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A true-crime podcast helped solve a 36-year-old cold case in Australia

A police car in Perth, Australia.Greg Wood/AFP/Getty Images/File

When listeners reach the end of a true-crime podcast series, they hope that an unsolved cold case sees resolution.

In Australia, that actually happened.

Journalist Hedley Thomas hosted the true-crime podcast “The Teacher’s Pet,” which investigated the disappearance of Lynette Dawson, an Australian woman who went missing in 1982.

“I thank the public and the media for the partnership in solving this matter,” said New South Wales Police Commissioner Mick Fuller. “It is my understanding that there were two additional statements were the byproduct of the media and the work that the media has done, but essentially the case rests on the work of Dan Pool and the Unsolved Homicide Squad.”


Fuller said in a press conference that New South Wales’ unsolved homicide squad began re-investigating Lynette Dawson’s disappearance since 2015, but new interviews from the podcast “helped [them] tie pieces of the puzzles together.”

On Sept. 10, police conducted a forensic search of Dawson’s former home in Bayview, a suburb of Sydney.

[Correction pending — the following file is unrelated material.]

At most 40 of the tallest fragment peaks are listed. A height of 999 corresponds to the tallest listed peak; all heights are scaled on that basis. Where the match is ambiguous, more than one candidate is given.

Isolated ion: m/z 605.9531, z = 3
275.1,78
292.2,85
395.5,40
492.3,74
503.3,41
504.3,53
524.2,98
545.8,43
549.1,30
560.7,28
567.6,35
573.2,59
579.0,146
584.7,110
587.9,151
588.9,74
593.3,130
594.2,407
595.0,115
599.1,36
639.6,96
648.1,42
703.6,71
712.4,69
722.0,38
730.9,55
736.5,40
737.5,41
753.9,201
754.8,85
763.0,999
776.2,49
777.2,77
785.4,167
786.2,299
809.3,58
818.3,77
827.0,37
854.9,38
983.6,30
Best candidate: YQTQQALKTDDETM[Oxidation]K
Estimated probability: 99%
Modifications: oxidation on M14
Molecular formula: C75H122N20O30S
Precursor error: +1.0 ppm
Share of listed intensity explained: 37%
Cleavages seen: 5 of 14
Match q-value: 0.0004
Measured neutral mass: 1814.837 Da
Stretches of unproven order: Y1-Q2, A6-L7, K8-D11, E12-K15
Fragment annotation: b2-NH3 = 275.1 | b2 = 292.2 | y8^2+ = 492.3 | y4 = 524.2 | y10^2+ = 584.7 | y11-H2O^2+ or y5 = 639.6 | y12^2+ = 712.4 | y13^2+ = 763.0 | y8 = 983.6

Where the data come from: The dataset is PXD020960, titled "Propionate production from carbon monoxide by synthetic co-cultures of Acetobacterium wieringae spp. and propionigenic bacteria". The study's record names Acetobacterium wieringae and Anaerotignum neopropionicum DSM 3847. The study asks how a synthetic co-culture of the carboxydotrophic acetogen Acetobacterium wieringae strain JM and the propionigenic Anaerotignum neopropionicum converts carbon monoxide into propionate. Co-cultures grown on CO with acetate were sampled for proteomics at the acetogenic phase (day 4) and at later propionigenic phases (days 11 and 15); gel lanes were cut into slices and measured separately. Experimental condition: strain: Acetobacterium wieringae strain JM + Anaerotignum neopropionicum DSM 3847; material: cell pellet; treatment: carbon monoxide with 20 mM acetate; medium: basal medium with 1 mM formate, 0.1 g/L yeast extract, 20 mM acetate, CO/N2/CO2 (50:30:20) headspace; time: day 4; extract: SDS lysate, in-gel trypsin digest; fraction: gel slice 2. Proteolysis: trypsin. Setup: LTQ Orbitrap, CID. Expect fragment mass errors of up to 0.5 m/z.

On Wednesday police arrested Chris Dawson, the husband of the missing woman, and charged him with her murder. The 70-year-old was arrested in Queensland and is being extradited to New South Wales.

“The Teacher’s Pet” is not the first true-crime podcast to lead to a new investigation. Hit podcast “Serial,” which investigated the murder of Baltimore high schooler Hae Min Lee and the subsequent arrest and prosecution of Adnan Syed, helped reveal little-known evidence regarding the case.

A Baltimore judge vacated Syed’s conviction two years agoand a court ordered a new trial after concluding that his trial lawyer was ineffective. On Nov. 29, Maryland’s highest court began hearing arguments on Syed’s appeal.

Material from the Associated Press was used in this report. Abbi Matheson can be reached at Follow her on Twitter at @AbbiMatheson